When one person in a family is diagnosed with Parkinson’s Disease (PD), the diagnosis impacts the entire family. The Torrence family has been actively involved with the Peterson Foundation for Parkinson’s since 2017. Board member, Gail Torrence, is here with her daughters Sarah Rink and Katherine Fiorianti to share their story and the impact Parkinson’s has made on their family.
In 2013 Gail’s husband, Scott Torrence, began experiencing tremors in his left hand. After seeing many doctors and specialists, he was finally diagnosed with Parkinson’s in 2014. “I was familiar with the disease, as my mother was diagnosed in 2008. However, I did not understand the full extent of the symptoms and progression.” says Gail.
Upon learning more about the diagnosis and understanding the importance of community, Gail and Scott became regular members of the Franklin Support Group. Throughout the next few years, Scott and Gail became even more involved in the Foundation. Scott joined the Board of Directors in 2018 and Gail established the Peterson Painters in 2019. They supported the group by attending Petey’s Party and Golf Tournament – encouraging their friends to attend these events.
In November 2020 Scott passed away due to cancer but his legacy lives on. “If you knew Scott, you know he was deeply committed to this Foundation throughout the last few years of his life. The Franklin Support Group grew with the commitment Scott made to promoting the Foundation to the Parkinson’s community and beyond in Middle Tennessee,” states Executive Director, Debbie Lowenthal.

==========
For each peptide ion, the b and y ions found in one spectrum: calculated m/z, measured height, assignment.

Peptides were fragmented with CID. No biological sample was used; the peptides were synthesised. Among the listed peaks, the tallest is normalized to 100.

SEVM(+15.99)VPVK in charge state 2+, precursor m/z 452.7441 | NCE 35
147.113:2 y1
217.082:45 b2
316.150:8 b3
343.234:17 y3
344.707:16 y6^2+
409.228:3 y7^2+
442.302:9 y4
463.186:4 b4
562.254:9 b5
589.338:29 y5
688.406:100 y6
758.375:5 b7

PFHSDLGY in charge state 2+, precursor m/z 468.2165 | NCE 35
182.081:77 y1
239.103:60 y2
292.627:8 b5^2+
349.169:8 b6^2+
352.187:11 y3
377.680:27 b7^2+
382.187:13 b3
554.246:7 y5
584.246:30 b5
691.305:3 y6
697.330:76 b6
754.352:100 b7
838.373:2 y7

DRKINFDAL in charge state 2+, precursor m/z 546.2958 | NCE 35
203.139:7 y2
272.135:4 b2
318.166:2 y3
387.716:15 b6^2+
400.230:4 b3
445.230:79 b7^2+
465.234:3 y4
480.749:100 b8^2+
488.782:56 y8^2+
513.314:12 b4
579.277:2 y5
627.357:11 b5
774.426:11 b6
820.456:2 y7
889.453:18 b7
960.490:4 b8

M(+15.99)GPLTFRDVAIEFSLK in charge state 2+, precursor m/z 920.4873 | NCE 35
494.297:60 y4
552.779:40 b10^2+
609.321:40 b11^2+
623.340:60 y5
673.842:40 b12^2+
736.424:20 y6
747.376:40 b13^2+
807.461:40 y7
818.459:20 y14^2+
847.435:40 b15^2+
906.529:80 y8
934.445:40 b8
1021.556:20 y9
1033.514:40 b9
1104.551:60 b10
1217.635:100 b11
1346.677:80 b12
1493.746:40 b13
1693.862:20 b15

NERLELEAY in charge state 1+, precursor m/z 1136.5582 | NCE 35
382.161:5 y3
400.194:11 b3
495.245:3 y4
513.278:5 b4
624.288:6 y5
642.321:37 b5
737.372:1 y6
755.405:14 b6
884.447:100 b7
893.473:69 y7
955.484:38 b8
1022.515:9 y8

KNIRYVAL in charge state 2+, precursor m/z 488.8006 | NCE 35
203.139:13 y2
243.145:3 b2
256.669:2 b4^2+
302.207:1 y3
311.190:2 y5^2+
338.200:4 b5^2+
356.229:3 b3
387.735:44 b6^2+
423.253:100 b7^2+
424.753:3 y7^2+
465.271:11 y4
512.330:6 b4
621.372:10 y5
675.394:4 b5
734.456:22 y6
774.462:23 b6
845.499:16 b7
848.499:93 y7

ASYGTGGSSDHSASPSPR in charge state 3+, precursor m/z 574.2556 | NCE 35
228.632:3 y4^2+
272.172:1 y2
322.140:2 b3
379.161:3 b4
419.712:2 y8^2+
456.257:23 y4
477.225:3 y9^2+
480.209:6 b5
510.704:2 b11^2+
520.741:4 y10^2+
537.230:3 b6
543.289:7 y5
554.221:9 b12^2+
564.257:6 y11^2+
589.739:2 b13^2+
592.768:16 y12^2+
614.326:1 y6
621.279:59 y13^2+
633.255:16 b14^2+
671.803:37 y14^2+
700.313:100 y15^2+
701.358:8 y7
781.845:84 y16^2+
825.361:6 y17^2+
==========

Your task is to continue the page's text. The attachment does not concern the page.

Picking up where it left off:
Gail has taken over his seat on the Board of Directors, co-chairs the Franklin Support group and works with many of the small groups including the Peterson Crafters, Women with PD, and the Peterson Painters. Their eldest daughter, Sarah Rink, a registered dietitian has conducted several webinars on nutrition and health for individuals living with Parkinson’s. “Through my experience with Parkinson’s, I have been able to share information resources, support and understanding to others in my network including business owners, a church member and friends who have been diagnosed with or have a loved one living with Parkinson’s.” states Sarah.
Although living in Virginia, Katherine stays connected with the Foundation through her work on social media, marketing campaigns and promotional materials for the nonprofit. “It’s a way to stay connected to my dad. Even though I can’t be there for every meeting or event, I am still able to make an impact and I know he is proud of all three of us and our commitment to PFP.”
The Peterson Foundation for Parkinson’s understands not all individuals diagnosed with PD have the family support that Scott had when living with Parkinson’s. That is why the foundation continues to add support groups across Middle Tennessee for both individuals living with Parkinson’s and their care partners. Fore more information on how you can join a support group email firstname.lastname@example.org.